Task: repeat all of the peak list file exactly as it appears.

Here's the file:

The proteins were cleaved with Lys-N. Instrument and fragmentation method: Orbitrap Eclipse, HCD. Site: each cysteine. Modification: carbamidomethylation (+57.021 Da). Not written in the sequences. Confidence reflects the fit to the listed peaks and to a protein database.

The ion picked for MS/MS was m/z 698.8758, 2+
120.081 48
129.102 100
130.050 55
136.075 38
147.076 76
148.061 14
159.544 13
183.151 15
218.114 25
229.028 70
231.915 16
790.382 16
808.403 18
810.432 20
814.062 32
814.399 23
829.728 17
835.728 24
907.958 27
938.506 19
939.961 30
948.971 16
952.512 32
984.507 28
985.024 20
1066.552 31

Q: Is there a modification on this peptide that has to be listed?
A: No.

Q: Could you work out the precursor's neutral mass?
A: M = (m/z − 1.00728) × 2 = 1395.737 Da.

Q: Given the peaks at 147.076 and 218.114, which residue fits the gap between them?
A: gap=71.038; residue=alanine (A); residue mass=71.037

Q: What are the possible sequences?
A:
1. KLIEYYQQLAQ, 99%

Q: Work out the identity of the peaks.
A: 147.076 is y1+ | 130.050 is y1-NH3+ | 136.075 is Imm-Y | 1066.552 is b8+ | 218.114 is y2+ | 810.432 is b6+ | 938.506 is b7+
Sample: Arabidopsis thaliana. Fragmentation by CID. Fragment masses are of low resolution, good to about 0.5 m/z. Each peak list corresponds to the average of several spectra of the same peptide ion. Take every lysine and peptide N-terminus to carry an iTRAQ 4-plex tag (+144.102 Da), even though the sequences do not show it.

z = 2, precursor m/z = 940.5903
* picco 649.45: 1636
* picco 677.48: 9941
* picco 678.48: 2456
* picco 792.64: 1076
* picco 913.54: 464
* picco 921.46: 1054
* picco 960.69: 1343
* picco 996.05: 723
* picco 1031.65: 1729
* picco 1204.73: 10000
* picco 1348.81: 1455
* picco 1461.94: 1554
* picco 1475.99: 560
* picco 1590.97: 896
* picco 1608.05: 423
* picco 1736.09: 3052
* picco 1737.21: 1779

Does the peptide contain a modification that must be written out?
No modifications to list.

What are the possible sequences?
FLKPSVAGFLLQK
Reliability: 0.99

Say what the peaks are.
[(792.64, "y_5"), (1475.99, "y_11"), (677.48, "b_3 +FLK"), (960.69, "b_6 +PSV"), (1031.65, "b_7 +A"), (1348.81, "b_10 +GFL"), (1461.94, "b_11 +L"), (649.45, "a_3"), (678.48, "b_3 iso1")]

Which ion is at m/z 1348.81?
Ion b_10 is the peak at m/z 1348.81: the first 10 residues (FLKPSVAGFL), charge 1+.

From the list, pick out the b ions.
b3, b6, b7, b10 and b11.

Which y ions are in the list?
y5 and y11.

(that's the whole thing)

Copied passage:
The proteins were cleaved with Lys-N. Instrument and fragmentation method: Orbitrap Eclipse, HCD. Site: each cysteine. Modification: carbamidomethylation (+57.021 Da). Not written in the sequences. Confidence reflects the fit to the listed peaks and to a protein database.

The ion picked for MS/MS was m/z 698.8758, 2+
120.081 48
129.102 100
130.050 55
136.075 38
147.076 76
148.061 14
159.544 13
183.151 15
218.114 25
229.028 70
231.915 16
790.382 16
808.403 18
810.432 20
814.062 32
814.399 23
829.728 17
835.728 24
907.958 27
938.506 19
939.961 30
948.971 16
952.512 32
984.507 28
985.024 20
1066.552 31

Q: Is there a modification on this peptide that has to be listed?
A: No.

Q: Could you work out the precursor's neutral mass?
A: M = (m/z − 1.00728) × 2 = 1395.737 Da.

Q: Given the peaks at 147.076 and 218.114, which residue fits the gap between them?
A: gap=71.038; residue=alanine (A); residue mass=71.037

Q: What are the possible sequences?
A:
1. KLIEYYQQLAQ, 99%

Q: Work out the identity of the peaks.
A: 147.076 is y1+ | 130.050 is y1-NH3+ | 136.075 is Imm-Y | 1066.552 is b8+ | 218.114 is y2+ | 810.432 is b6+ | 938.506 is b7+
Sample: Arabidopsis thaliana. Fragmentation by CID. Fragment masses are of low resolution, good to about 0.5 m/z. Each peak list corresponds to the average of several spectra of the same peptide ion. Take every lysine and peptide N-terminus to carry an iTRAQ 4-plex tag (+144.102 Da), even though the sequences do not show it.

z = 2, precursor m/z = 940.5903
* picco 649.45: 1636
* picco 677.48: 9941
* picco 678.48: 2456
* picco 792.64: 1076
* picco 913.54: 464
* picco 921.46: 1054
* picco 960.69: 1343
* picco 996.05: 723
* picco 1031.65: 1729
* picco 1204.73: 10000
* picco 1348.81: 1455
* picco 1461.94: 1554
* picco 1475.99: 560
* picco 1590.97: 896
* picco 1608.05: 423
* picco 1736.09: 3052
* picco 1737.21: 1779

Does the peptide contain a modification that must be written out?
No modifications to list.

What are the possible sequences?
FLKPSVAGFLLQK
Reliability: 0.99

Say what the peaks are.
[(792.64, "y_5"), (1475.99, "y_11"), (677.48, "b_3 +FLK"), (960.69, "b_6 +PSV"), (1031.65, "b_7 +A"), (1348.81, "b_10 +GFL"), (1461.94, "b_11 +L"), (649.45, "a_3"), (678.48, "b_3 iso1")]

Which ion is at m/z 1348.81?
Ion b_10 is the peak at m/z 1348.81: the first 10 residues (FLKPSVAGFL), charge 1+.

From the list, pick out the b ions.
b3, b6, b7, b10 and b11.

Which y ions are in the list?
y5 and y11.